If someone has a physical dependence on Opana, the withdrawal symptoms can start as soon as 12 hours after their last dose, and generally start within 12 to 30 hours. The most severe withdrawal symptoms peak within a few days of your last dose and go away after one or two weeks, but certain symptoms can last for months, especially in cases of chronic misuse.
The most common immediate symptoms of withdrawal include:
- Trouble sleeping.
- Muscle aches.
- Excessive sweating.
As time goes by, late-stage withdrawal can cause:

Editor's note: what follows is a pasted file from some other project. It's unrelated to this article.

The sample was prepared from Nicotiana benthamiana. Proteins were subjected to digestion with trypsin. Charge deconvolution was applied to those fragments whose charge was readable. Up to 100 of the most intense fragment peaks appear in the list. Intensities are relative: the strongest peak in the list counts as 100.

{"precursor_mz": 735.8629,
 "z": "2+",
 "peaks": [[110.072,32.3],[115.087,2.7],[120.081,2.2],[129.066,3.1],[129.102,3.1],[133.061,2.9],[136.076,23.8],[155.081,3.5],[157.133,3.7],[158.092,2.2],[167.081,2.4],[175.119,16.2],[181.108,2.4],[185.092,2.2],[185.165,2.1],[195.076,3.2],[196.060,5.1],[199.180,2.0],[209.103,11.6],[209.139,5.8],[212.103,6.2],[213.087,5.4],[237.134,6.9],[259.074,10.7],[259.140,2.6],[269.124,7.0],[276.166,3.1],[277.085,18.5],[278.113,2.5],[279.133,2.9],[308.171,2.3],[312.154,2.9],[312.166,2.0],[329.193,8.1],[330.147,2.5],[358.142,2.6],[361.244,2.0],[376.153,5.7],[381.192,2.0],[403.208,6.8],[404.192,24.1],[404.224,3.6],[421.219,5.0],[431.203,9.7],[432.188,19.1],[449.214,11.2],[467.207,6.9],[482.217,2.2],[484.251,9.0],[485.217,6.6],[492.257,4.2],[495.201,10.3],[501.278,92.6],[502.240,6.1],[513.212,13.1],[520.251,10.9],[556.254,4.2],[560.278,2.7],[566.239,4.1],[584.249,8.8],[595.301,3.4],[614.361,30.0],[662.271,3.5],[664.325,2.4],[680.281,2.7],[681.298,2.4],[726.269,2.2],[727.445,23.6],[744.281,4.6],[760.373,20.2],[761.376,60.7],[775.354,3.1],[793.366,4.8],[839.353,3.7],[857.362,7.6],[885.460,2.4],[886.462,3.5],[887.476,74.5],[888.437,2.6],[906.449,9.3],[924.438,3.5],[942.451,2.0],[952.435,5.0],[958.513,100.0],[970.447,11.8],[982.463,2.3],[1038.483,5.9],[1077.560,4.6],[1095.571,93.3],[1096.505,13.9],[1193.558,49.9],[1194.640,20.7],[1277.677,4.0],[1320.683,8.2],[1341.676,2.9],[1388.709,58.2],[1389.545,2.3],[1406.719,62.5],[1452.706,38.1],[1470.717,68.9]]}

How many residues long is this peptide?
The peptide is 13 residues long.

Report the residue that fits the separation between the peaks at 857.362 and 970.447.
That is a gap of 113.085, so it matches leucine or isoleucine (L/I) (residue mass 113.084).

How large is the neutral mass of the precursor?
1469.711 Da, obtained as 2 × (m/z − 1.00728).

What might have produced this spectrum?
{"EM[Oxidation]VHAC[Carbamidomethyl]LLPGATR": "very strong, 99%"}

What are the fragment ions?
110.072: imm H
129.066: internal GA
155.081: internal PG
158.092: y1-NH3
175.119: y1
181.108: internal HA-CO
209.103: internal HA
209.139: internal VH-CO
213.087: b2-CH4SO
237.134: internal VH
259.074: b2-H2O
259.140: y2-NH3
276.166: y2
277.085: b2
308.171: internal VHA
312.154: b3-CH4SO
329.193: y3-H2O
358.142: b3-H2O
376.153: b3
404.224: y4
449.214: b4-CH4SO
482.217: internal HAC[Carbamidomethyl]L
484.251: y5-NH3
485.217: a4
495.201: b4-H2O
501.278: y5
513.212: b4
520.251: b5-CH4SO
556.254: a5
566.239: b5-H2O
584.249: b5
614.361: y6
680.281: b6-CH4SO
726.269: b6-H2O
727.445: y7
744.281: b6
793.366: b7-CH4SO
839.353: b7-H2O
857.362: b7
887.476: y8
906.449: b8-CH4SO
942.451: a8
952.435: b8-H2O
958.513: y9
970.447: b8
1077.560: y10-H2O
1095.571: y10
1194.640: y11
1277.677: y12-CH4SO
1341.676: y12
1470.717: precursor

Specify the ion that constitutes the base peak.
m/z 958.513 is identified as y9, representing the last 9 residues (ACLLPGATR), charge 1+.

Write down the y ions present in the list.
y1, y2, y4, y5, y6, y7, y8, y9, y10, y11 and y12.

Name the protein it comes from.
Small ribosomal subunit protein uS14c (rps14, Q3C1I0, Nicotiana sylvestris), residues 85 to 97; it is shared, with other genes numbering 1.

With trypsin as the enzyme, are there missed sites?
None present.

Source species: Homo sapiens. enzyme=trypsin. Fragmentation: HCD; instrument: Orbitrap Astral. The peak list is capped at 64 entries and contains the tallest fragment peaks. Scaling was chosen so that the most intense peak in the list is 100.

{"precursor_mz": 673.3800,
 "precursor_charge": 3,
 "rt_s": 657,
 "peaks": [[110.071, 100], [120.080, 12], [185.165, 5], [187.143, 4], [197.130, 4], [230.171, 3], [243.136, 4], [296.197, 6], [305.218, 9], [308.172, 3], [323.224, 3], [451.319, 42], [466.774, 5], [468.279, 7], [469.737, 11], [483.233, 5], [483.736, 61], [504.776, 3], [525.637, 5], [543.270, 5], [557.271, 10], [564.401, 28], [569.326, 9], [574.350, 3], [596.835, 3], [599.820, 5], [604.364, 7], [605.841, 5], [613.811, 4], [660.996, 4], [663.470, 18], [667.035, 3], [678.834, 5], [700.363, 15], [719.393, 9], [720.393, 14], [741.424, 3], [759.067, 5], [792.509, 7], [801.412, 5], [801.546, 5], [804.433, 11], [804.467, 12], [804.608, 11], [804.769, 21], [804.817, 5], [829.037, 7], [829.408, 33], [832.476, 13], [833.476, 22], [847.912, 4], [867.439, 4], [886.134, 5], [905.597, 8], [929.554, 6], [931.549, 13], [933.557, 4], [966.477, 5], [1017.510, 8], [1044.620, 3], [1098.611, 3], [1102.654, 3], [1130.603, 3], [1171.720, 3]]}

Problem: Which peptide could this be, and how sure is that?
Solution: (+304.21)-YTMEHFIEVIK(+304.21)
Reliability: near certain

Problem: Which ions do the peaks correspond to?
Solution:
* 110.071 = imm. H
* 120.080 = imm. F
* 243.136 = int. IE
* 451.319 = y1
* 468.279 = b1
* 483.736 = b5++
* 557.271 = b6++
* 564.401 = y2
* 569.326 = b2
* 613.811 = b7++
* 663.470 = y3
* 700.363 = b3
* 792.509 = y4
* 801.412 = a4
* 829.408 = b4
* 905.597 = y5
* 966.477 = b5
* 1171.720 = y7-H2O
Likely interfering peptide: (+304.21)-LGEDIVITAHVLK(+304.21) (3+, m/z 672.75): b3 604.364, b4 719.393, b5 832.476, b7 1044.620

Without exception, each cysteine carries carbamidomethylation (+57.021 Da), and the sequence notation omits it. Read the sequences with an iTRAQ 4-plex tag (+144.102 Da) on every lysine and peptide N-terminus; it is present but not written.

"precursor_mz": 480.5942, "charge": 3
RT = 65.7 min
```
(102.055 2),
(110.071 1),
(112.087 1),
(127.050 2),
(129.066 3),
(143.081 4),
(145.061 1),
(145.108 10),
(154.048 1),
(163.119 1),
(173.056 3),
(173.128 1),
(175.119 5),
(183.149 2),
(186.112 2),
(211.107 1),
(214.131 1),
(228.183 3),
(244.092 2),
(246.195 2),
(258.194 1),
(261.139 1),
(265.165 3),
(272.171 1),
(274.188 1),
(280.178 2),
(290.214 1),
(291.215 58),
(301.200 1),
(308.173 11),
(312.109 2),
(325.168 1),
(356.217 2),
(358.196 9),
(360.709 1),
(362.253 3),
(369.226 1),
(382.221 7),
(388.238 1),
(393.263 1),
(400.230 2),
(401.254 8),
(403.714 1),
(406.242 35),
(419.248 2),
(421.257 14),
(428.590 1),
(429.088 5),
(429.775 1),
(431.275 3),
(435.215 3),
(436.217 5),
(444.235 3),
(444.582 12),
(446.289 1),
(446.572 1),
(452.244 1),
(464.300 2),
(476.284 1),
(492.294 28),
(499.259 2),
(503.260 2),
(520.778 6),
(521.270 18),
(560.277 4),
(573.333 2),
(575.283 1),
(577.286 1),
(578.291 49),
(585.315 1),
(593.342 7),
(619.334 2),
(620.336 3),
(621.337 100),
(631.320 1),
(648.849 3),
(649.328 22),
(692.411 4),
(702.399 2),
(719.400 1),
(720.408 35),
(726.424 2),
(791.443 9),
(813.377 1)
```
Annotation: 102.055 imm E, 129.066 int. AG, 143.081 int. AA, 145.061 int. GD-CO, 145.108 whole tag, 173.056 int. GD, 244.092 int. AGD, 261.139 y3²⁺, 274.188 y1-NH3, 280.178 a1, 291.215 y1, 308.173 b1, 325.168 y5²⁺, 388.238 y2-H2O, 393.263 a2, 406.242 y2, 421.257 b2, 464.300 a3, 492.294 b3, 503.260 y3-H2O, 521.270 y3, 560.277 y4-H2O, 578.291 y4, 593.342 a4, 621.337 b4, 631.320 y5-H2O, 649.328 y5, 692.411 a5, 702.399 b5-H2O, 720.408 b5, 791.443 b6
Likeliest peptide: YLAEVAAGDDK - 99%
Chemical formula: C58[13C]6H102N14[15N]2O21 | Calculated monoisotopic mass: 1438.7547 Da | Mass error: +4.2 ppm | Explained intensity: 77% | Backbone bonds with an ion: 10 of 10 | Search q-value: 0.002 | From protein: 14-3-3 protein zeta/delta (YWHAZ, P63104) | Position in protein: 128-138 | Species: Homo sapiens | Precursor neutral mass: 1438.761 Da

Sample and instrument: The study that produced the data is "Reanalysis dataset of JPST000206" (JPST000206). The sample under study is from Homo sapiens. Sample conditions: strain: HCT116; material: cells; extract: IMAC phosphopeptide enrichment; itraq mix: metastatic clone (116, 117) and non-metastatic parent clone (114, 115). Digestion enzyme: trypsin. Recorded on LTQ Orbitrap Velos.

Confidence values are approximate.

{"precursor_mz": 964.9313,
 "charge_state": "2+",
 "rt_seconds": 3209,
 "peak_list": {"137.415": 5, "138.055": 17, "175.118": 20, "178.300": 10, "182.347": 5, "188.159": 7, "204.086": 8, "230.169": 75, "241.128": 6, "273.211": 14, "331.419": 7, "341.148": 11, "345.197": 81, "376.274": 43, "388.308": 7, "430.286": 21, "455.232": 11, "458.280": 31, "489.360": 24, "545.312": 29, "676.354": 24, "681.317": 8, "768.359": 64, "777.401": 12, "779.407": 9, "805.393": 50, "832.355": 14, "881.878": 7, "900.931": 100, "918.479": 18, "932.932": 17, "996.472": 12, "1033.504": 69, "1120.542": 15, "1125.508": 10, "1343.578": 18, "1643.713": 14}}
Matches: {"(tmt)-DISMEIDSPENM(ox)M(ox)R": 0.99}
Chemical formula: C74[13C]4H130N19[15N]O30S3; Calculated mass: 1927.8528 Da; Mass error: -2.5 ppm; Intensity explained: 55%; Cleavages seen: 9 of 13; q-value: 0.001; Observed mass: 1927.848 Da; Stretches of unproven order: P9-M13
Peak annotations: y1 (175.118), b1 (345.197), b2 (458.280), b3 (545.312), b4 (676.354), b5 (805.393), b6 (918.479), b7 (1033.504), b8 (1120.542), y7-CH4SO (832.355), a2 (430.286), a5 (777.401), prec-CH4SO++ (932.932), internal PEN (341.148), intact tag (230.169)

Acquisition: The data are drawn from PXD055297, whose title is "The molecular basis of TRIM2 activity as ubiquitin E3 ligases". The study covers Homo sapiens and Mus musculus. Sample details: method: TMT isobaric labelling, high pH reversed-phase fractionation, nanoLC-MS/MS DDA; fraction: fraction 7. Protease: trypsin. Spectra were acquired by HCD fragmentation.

- Cramping in the abdomen.
These symptoms are particularly dangerous because the combination can lead to dehydration, which can worsen vomiting, creating a vicious cycle that can end in organ damage or even death.
Certain symptoms, like cravings for Opana, irritability and insomnia, can last for weeks or even months after your last dose, especially if you took Opana for a long time or took high doses of Opana. The discomfort caused by withdrawal can often send a person into relapse, especially if they’re trying to quit on their own.
Opioid users are advised to never stop “cold turkey” or without the help of their doctor. Medical guidance during withdrawal will help keep them safe, avoid relapse and lessen discomfort. A medical detox may also include buprenorphine or another drug to minimize withdrawal symptoms and long-term effects on the body.
The Opana Detox and Recovery Process